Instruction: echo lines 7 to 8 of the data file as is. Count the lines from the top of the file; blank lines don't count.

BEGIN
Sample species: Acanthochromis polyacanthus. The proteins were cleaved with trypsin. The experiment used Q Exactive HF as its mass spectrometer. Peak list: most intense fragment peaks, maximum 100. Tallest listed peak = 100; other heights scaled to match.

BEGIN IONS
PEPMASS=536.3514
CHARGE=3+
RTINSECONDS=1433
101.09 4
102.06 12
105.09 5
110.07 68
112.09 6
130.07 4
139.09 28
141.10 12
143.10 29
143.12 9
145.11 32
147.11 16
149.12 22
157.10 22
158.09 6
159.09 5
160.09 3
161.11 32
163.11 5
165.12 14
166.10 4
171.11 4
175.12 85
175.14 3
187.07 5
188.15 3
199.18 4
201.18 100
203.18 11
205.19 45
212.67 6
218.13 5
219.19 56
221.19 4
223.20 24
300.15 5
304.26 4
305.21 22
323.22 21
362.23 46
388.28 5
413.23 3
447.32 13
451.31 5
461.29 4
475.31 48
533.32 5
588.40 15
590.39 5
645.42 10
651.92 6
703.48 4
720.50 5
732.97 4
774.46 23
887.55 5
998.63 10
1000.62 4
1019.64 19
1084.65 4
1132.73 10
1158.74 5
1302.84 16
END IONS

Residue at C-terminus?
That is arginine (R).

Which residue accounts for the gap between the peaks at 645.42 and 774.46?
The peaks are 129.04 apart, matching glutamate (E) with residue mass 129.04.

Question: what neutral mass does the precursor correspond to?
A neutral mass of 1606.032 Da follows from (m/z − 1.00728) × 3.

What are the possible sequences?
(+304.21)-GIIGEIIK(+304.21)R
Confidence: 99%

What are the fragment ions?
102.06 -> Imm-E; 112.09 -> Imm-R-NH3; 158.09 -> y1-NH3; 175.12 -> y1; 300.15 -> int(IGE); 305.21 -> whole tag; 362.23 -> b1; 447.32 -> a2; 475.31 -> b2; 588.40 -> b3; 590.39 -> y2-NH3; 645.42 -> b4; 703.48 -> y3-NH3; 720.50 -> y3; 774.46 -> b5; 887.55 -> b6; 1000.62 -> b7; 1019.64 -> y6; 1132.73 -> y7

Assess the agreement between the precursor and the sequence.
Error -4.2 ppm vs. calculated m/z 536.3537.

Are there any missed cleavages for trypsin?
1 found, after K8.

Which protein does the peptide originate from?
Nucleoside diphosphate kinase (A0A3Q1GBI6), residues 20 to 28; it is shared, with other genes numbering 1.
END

102.06 12
105.09 5